Thanks !
     
  9. CHEFKOCH

    CHEFKOCH Registered Member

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    Yes, dnssec should pre prefered because dnscrypt isn't an replacement for this, it act more like an extensions for this.
     
  10. zakazak

    zakazak Registered Member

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    But to my understanding it only uses DNSSec if I have it installed and my apps configured/patched to use DNSSec? So only if I do that, DNSSec on the resolver is relevant for me?
     
  11. CHEFKOCH

    CHEFKOCH Registered Member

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    The specific RFC must be implemented in the Browser and OS but that's not a problem because this is implemented in every OS/Browser. Your chosen server simply must support this and then you're fine. I suggest to read the wikipedia article what DNSSEC is and how it works to understand why this is maybe important for you, or may not important. For dnscrypt the resolver must support this, but if you installing it you get an overview what the resolver supports or simply look in the resolver.csv list or at the page.

    Just read some docs first and then you can make the decision.
     
  12. zakazak

    zakazak Registered Member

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    Thanks for your quick reply. I am checking the Arch wiki (https://wiki.archlinux.org/index.php/DNSSEC) and according to that I would need to install a specific DNSSec package and enable it in all kind of packages?
     
  13. CHEFKOCH

    CHEFKOCH Registered Member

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    Please read something before you post, the install instructions are given on the dnscrypt-page together with some examples. You simply need a server which supports it and that's it.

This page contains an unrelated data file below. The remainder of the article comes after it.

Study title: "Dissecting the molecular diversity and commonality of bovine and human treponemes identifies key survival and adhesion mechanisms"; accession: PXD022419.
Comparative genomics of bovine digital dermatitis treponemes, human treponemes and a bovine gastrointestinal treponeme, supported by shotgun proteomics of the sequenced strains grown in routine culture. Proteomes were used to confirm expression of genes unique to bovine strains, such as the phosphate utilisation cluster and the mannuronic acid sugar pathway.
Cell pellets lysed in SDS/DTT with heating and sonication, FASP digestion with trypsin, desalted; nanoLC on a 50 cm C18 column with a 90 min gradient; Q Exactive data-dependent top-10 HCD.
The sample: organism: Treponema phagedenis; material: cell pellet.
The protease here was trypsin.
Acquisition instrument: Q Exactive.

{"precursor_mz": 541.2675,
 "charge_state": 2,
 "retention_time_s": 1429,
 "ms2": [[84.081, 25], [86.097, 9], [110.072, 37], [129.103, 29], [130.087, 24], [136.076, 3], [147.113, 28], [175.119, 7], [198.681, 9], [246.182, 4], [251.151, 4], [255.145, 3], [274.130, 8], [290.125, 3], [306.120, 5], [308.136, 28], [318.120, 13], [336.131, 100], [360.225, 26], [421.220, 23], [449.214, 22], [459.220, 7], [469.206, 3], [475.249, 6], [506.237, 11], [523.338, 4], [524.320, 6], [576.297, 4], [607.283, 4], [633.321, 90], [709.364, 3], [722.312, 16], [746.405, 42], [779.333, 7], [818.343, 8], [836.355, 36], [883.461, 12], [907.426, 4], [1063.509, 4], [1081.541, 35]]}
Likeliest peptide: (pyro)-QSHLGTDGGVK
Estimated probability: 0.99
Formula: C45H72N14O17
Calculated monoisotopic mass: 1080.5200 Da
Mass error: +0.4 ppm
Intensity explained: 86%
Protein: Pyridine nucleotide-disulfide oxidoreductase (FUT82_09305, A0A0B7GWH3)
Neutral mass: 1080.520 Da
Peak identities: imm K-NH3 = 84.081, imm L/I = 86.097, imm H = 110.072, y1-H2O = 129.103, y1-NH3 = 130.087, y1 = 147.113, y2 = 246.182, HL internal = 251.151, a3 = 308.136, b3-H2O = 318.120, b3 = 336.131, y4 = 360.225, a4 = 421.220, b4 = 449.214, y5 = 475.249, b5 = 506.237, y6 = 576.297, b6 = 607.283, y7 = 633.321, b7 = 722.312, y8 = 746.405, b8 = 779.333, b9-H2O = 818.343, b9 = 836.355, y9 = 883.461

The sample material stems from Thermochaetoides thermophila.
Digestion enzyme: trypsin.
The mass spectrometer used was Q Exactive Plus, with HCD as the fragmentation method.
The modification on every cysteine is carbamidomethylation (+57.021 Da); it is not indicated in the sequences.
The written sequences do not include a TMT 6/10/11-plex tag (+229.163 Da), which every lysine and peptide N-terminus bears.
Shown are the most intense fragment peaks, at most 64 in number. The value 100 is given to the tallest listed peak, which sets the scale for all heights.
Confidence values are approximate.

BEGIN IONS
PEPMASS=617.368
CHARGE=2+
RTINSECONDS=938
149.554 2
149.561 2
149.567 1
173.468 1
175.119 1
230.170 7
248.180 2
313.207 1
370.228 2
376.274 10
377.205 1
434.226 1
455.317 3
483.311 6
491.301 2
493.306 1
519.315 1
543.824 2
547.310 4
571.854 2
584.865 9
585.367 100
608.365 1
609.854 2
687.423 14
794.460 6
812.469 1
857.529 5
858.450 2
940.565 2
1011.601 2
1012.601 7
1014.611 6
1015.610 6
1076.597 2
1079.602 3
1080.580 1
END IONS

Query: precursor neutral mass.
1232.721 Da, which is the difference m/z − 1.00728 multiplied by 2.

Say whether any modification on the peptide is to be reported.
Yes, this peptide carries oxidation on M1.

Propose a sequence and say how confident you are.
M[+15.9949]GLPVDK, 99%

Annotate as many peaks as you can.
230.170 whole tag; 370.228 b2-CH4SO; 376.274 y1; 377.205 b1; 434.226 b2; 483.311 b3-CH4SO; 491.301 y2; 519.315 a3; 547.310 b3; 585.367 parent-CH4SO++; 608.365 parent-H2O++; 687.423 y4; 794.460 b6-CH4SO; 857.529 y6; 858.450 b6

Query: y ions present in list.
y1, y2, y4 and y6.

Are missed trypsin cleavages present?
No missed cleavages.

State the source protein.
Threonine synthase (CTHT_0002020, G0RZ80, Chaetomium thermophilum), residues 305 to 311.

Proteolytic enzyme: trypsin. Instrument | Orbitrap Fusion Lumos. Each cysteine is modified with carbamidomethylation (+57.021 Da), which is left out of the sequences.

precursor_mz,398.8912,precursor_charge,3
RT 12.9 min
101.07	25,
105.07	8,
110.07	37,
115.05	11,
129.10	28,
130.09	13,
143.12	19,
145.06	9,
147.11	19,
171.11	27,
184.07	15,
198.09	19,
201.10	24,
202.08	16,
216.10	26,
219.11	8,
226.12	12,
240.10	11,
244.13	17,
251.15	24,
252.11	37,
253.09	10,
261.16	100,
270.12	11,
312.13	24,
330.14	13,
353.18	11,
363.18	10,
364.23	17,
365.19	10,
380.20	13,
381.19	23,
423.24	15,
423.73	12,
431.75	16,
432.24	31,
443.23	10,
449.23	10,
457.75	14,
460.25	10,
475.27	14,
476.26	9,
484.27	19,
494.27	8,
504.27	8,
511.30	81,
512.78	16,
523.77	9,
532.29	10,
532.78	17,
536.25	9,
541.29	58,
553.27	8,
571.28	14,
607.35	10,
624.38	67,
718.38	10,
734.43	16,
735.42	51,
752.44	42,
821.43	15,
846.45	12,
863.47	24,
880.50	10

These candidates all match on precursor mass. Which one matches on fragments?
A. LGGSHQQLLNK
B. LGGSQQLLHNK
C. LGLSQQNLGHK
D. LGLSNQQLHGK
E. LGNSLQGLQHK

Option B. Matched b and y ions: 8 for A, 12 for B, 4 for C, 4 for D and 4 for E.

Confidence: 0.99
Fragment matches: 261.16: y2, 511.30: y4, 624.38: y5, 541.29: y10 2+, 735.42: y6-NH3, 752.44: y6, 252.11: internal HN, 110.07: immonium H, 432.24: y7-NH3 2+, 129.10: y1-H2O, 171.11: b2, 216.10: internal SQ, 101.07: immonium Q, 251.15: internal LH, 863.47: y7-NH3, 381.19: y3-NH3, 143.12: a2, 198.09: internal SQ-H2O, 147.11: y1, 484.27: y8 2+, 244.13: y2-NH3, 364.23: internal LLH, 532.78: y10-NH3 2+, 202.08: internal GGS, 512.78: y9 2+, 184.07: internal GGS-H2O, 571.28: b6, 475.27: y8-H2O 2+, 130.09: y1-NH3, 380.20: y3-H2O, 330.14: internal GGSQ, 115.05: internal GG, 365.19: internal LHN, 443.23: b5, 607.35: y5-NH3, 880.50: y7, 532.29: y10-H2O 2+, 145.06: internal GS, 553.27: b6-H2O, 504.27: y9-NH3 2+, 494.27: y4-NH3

14. TS4H

    TS4H Registered Member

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    If im not mistaken, Dnssec allows resolvers to verify the records received (ie ensures what they send to what you receive are identical) whereas dnscrypt allows clients to verify the records sent by the resolver locally (ie what you send as a request) with the use of a cryptic key, as opposed to comparing two sets of secure records with dnssec.

    You are right in a sense, both are different means of verification. Both have strengths in different areas, you can use both to get the best of both worlds. But IMO using one or both is okay because you are using dnscrypt. So that using dnssec or not is okay because dnscrypt has you covered.
     
  15. DNSCryptPL

    DNSCryptPL Registered Member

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    Maciej from DNSCrypt Poland here
    Apart from interesting exceptions it's usually best to choose geographically-close services, so NL should be best for you then.